In the ring, he’s doing his bumps, exhausted and in poor form. Does his ten, takes a break. Does his ten, takes a break. No one is watching as it’s all so basic; you work on your own stuff outside on the floor. Stretching. Calisthenics. But something is wrong when he finishes: foam coming out of his mouth, the left side of his body limp, stroke-like. You move him, with the help of other wrestlers, to the chiropractic table. Just scared kids helping another. Scared kids playing at what you all thought you wanted.

 

The ambulance siren is your awakening.

 

He’d been bumping wrong all day.

 

 

***

 

He shows up the next evening to say goodbye. Head shaved, incision glistening. He’s had emergency surgery to alleviate the pressure in his skull. Concussions, probably. He wasn’t rotating enough on his front bumps, instead flipping to his upper shoulders and neck, repeatedly. Over and over. His brain swelling upon each impact.

 

He’s still smiling though. He did it, lived his dream, if only for a week. A wrestler, he’ll brag to his friends, as he flaunts the proof. I was a wrestler.

 

You give him a hug and wish him well. Then you get back in the ring. You keep bumping. Ten back, ten front. Ten back, ten front. But something has changed, bringing a new warning to an old romance: broken bones, lost consciousness, torn muscles. No one prepared you for this. No one prepared you for him. Yet soon he becomes a faint recollection. A scar. You move on.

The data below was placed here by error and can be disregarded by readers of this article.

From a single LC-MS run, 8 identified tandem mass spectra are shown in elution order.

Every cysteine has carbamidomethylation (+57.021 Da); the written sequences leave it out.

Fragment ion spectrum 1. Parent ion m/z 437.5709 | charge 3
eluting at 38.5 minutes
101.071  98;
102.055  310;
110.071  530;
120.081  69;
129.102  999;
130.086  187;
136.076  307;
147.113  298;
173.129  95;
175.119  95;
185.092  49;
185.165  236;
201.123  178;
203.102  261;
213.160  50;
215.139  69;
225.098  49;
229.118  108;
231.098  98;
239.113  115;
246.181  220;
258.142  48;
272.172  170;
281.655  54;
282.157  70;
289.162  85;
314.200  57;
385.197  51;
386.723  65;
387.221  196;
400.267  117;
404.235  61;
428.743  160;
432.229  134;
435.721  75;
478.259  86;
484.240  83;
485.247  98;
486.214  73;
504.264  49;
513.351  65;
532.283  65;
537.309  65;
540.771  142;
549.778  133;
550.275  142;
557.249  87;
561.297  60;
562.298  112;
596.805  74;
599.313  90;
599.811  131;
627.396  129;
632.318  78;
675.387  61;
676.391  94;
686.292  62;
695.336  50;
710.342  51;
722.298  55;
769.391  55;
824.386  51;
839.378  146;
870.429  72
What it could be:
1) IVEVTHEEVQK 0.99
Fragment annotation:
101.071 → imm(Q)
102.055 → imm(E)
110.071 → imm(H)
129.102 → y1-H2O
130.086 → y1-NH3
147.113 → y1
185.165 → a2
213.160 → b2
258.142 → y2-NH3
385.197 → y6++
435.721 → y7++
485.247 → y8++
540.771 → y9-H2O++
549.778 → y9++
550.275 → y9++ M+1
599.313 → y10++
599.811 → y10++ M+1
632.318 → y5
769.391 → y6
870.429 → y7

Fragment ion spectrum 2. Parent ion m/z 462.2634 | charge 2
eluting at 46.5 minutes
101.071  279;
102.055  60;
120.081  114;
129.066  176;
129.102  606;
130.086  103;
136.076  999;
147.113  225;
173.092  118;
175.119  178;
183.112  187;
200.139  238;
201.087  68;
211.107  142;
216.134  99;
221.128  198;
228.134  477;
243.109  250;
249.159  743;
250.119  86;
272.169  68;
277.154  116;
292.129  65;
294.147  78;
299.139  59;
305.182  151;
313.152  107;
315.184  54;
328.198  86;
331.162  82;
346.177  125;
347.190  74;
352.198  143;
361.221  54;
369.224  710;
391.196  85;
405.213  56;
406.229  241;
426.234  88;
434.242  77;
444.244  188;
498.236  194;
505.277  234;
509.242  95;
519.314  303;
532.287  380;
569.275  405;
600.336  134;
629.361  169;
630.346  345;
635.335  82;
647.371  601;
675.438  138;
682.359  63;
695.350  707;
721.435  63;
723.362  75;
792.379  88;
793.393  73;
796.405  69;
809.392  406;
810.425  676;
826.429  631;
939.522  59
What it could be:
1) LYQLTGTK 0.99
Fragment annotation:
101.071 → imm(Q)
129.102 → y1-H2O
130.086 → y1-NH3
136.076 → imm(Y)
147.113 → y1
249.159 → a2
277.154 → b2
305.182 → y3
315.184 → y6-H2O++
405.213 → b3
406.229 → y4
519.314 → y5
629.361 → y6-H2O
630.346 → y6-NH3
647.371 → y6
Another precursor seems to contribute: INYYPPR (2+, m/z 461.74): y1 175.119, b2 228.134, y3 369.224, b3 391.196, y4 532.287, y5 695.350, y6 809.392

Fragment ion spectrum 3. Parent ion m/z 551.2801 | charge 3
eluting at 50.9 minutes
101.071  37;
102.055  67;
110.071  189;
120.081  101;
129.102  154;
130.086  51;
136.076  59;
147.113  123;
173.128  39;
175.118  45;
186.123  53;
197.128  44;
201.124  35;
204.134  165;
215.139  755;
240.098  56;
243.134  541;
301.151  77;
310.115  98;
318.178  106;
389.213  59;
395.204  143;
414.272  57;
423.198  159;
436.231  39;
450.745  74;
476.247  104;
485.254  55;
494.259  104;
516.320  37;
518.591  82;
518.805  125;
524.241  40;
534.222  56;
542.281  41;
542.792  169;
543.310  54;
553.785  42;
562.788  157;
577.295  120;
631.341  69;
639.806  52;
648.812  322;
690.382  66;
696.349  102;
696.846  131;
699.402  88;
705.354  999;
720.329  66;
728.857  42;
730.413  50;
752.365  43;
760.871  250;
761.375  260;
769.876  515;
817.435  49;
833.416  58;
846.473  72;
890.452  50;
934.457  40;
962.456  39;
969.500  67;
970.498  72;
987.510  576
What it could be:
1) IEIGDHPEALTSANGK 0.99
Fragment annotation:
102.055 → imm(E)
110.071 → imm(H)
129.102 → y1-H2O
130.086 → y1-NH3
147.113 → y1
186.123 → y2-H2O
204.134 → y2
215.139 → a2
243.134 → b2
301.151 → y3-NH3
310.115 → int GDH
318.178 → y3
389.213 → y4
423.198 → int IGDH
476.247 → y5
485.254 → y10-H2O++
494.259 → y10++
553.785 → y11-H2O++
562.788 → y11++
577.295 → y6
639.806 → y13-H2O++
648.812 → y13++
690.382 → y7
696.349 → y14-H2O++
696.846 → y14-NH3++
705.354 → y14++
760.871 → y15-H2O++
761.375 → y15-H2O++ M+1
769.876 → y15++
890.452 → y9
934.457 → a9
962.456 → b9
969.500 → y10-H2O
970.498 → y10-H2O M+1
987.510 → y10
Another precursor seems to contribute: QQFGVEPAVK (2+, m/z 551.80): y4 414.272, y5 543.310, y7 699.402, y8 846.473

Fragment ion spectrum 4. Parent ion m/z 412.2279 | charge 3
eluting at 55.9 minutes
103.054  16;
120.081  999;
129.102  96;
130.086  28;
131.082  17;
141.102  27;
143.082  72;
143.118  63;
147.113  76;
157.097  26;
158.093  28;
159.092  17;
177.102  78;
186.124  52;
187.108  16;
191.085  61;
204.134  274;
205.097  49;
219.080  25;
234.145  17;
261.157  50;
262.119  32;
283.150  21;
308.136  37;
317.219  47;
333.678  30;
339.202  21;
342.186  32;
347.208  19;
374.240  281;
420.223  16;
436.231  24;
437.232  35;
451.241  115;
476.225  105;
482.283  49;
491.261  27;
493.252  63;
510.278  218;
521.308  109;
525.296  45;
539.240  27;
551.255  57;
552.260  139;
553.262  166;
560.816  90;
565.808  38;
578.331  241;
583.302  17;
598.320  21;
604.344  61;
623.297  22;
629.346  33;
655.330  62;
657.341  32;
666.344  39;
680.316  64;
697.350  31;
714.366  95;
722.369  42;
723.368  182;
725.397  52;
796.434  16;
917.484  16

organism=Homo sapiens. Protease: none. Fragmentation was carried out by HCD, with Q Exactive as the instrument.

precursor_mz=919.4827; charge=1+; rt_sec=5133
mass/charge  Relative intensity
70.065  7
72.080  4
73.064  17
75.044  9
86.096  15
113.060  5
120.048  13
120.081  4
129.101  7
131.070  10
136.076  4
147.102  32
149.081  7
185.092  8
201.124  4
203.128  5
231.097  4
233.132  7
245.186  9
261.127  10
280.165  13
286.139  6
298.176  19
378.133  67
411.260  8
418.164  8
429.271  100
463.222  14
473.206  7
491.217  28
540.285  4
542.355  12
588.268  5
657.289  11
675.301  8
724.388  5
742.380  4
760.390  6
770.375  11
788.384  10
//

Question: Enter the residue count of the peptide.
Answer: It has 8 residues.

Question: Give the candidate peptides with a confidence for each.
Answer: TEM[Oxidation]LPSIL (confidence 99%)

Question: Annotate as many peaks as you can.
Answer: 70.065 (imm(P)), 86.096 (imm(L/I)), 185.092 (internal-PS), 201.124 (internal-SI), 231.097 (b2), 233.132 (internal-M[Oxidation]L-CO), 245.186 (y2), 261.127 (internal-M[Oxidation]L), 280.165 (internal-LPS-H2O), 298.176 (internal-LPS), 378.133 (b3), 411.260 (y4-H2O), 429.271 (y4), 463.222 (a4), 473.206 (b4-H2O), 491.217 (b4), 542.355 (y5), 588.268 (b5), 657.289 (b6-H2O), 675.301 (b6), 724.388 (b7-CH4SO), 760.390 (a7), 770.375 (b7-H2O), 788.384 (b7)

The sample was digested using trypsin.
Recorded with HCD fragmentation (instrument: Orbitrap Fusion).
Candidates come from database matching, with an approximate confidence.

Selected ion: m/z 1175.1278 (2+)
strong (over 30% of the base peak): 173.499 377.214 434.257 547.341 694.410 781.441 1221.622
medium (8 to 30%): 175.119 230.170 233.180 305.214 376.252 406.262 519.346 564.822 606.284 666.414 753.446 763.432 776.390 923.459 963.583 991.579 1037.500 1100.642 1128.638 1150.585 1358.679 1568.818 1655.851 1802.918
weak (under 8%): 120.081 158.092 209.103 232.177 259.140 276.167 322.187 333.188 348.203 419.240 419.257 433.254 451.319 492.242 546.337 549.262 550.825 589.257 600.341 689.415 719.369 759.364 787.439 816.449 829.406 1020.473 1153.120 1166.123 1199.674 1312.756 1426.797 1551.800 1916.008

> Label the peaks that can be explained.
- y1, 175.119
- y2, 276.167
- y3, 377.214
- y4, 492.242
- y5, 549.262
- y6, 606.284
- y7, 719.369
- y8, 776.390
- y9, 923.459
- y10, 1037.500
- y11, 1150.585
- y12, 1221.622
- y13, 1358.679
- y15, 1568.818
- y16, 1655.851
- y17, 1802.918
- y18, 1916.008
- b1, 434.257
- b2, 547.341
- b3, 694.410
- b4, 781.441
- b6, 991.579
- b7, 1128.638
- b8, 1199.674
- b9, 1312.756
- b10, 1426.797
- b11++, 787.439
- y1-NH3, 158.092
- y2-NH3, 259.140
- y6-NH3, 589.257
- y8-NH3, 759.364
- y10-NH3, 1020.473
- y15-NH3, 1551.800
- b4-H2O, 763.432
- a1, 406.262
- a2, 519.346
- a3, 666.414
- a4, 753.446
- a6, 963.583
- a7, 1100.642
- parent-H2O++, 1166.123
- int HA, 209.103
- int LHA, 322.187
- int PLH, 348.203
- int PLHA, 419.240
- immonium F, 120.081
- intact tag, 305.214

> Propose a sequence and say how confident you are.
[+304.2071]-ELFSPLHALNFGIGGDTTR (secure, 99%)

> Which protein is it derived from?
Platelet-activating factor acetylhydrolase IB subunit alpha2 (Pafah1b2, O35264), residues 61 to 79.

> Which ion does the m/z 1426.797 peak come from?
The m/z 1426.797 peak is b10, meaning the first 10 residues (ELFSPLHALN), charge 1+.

And you chase this dragon, through years of hard work and abuse, forgetting the early warning, the nameless kid trading in a dream for a busted skull. The fictional characters you once loved, the ones on TV, become your friends.

 

But then the romance begins to fade. Mick Foley struggling up the stairs backstage is not the pro wrestling you believed in. Seeing the Macho Man addicted to pills stands in stark contrast to the emotions you once felt watching him drop elbows off the top rope. And then, sometimes, like common people, they die. But the circumstances are not common: a heart attack too young while alone in a dirty hotel room; a severed spine from suplexes too high on the shoulders. There are no surprises left.

 

Years later you leave the business and move home to finish college. You know it has nothing to do with that kid, as much as you try to believe that your years meant more than his week. As much as you miss it all, even the unpleasantness. But, like that first night—your index finger to the center of your forehead, pretending—you know the truth. The whole time, you’d been learning how to fall wrong.

 

Tyler Dunning grew up in southwestern Montana, having developed a feral curiosity and reflective personality at a young age. This mindset has led him around the world, to nearly all of the U.S. national parks, and to the darker recesses of his own creativity. He’s dabbled in such occupations as professional wrestling, archaeology, social justice advocacy, and academia. At his core he is a writer. Find his work at tylerdunning.com.